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Salladay v. Bowen

Supreme Court of Idaho

January 23, 2017

G. LANCE SALLADAY, as Personal Representative for, and on behalf of, the Estate of Roger John Troutner, Plaintiff-Respondent,
v.
ERIC BOWEN and KATHRYN BOWEN, husband and wife, Defendants-Appellants, and CALDWELL IRRIGATION LATERAL DISTRICT, Defendant.

         2017 Opinion No. 5

         Appeal from the District Court of the Third Judicial District, State of Idaho, Canyon County. Hon. Molly J. Huskey, District Judge.

         District court order remanding case to irrigation district, reversed.

          O'Connor Law, PLLC, Boise, for appellants. William J. O'Connor argued.

          Strother Law Office, Boise, for respondent. Jeffrey A. Strother argued.

          BURDICK, Chief Justice

         Eric and Kathryn Bowen (Bowens) purchased property located at 615 E. Chicago Street, Caldwell, Idaho, through a tax deed sale conducted by the Caldwell Irrigation Lateral District (CILD). G. Lance Salladay brought suit arguing that the sale was void because the property was part of the Estate of Roger Troutner (the Estate), and Salladay, as personal representative of the Estate, was entitled to notice of the sale and never received such notice. The Canyon County district court ruled that Salladay was entitled to notice and since he had not received notice of the sale there was no final decision regarding issuance of the deed as required by Idaho Code section 43-719(2). The district court then remanded the case to CILD. On appeal, Bowens argue the district court erred in its determination that Salladay was entitled to notice and that even if Salladay was entitled to notice, his petition to the district court was untimely.

         I. FACTUAL AND PROCEDURAL BACKGROUND

         Sometime prior to February 7, 2012, Salladay and Kelly Joe Stroud entered into a contract for the sale of the property at 615 E. Chicago Street. On February 7, 2012, a Memorandum of Sale (Memorandum) was recorded with the Canyon County Recorder. The Memorandum stated that Kelly Joe Stroud was the purchaser of the property and assuming compliance with the contract, the sale would "vest" in April 2017. The Memorandum was notarized and signed by Salladay but not Stroud. No other documents relating to the sale or ownership of the property prior to the issuance of the tax deed are in the record on appeal.

         Due to a tax deficiency, CILD issued a tax deed for the property on July 14, 2014. CILD provided written notice of the issuance of the tax deed and its sale to Stroud and also provided notice via newspaper publication. No other notice was provided. On December 16, 2014, CILD conducted the tax deed sale and accepted a bid from Eric Bowen for the property. Thereafter, CILD assigned the property to Bowens, and the Bowens recorded their tax deed on December 19, 2014.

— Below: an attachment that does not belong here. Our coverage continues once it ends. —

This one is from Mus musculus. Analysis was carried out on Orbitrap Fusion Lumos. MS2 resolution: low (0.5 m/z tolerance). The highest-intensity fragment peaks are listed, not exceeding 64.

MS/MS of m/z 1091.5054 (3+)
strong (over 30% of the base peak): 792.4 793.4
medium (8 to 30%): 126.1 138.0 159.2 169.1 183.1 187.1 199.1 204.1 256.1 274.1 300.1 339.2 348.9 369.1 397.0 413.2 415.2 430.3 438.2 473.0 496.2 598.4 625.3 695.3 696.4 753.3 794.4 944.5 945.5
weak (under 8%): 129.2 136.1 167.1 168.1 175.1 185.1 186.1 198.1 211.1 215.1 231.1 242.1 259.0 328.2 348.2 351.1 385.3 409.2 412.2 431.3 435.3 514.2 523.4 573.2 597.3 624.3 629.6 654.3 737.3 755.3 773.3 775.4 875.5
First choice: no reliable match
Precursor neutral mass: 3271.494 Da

On January 5, 2015, Salladay filed a petition with the district court to reverse CILD's assignment of the tax deed to Bowens and to clear title. A hearing was held on May 14, 2015. In district court, Salladay argued that because he did not have notice the tax deed should never have been issued and, therefore, was void ab initio. Bowens argued the Memorandum was not properly recorded and as such CILD was not required to provide notice of the sale to Salladay because he was not the record owner. Therefore, Bowens argued, because no notice was required to be given to Salladay, the tax deed was properly issued and subsequently purchased by Bowens. The district court ruled that because Salladay did not receive notice, Salladay was entitled under Idaho Code section 43-719(4) to seek a hearing in front of CILD and request a final decision regarding the issuance of the tax deed. Bowens then filed a motion for reconsideration. The district court held a hearing on the motion for reconsideration and thereafter issued a written decision denying the motion. In its decision denying the motion to reconsider, the district court ruled that the Memorandum was properly recorded and that even if it was not properly recorded CILD was still required to provide notice of the tax deed sale to Salladay. Bowens timely appeal.

         II. STANDARD OF REVIEW

         This case centers on whether CILD violated the notice requirements of Idaho Code section 43-717 when it issued a tax deed for the property located at 615 E. Chicago Street. "This Court exercises free review over questions regarding whether the board has violated a statutory provision, which is a matter of law." In re Jerome Cty. Bd. of Comm'rs, 153 Idaho 298, 308, 281 P.3d 1076, 1086 (2012).

         III. ANALYSIS

         A. The Memorandum was improperly recorded as a summary instrument.

         The district court found the Memorandum substantially complied with Idaho Code title 55, chapter 7 and therefore was entitled to be recorded as a properly acknowledged instrument under Idaho Code section 55-805. Specifically, the court found the Memorandum had been properly acknowledged under Idaho Code section 55-710, which provides the form required ...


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